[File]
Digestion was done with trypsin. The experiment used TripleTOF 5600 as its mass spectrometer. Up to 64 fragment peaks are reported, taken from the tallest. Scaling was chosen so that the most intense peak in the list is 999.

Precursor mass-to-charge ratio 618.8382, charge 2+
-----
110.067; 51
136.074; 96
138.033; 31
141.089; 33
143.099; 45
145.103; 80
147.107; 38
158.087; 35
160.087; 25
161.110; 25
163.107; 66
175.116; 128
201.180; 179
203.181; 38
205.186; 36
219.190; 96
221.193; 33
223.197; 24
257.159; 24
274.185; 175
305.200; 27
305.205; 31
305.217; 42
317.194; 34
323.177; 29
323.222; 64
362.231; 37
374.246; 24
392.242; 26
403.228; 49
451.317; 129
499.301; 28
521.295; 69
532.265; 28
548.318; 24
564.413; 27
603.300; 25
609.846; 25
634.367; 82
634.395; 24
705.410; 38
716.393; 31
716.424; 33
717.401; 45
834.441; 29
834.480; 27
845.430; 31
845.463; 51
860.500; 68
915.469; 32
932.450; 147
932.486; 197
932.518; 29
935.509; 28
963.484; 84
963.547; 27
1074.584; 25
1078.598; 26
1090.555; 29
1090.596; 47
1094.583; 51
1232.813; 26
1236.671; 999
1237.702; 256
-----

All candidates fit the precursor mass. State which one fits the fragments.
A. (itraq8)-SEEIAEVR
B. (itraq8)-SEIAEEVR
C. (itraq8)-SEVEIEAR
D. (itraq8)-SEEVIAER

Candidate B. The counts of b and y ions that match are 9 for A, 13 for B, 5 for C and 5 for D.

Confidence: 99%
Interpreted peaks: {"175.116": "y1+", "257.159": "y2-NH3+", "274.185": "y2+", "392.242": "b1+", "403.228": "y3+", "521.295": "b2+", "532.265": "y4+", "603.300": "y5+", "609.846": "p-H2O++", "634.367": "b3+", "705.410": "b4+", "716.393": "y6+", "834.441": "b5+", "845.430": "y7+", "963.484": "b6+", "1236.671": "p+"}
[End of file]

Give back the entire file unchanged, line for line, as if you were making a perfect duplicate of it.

Digestion was done with trypsin. The experiment used TripleTOF 5600 as its mass spectrometer. Up to 64 fragment peaks are reported, taken from the tallest. Scaling was chosen so that the most intense peak in the list is 999.

Precursor mass-to-charge ratio 618.8382, charge 2+
-----
110.067; 51
136.074; 96
138.033; 31
141.089; 33
143.099; 45
145.103; 80
147.107; 38
158.087; 35
160.087; 25
161.110; 25
163.107; 66
175.116; 128
201.180; 179
203.181; 38
205.186; 36
219.190; 96
221.193; 33
223.197; 24
257.159; 24
274.185; 175
305.200; 27
305.205; 31
305.217; 42
317.194; 34
323.177; 29
323.222; 64
362.231; 37
374.246; 24
392.242; 26
403.228; 49
451.317; 129
499.301; 28
521.295; 69
532.265; 28
548.318; 24
564.413; 27
603.300; 25
609.846; 25
634.367; 82
634.395; 24
705.410; 38
716.393; 31
716.424; 33
717.401; 45
834.441; 29
834.480; 27
845.430; 31
845.463; 51
860.500; 68
915.469; 32
932.450; 147
932.486; 197
932.518; 29
935.509; 28
963.484; 84
963.547; 27
1074.584; 25
1078.598; 26
1090.555; 29
1090.596; 47
1094.583; 51
1232.813; 26
1236.671; 999
1237.702; 256
-----

All candidates fit the precursor mass. State which one fits the fragments.
A. (itraq8)-SEEIAEVR
B. (itraq8)-SEIAEEVR
C. (itraq8)-SEVEIEAR
D. (itraq8)-SEEVIAER

Candidate B. The counts of b and y ions that match are 9 for A, 13 for B, 5 for C and 5 for D.

Confidence: 99%
Interpreted peaks: {"175.116": "y1+", "257.159": "y2-NH3+", "274.185": "y2+", "392.242": "b1+", "403.228": "y3+", "521.295": "b2+", "532.265": "y4+", "603.300": "y5+", "609.846": "p-H2O++", "634.367": "b3+", "705.410": "b4+", "716.393": "y6+", "834.441": "b5+", "845.430": "y7+", "963.484": "b6+", "1236.671": "p+"}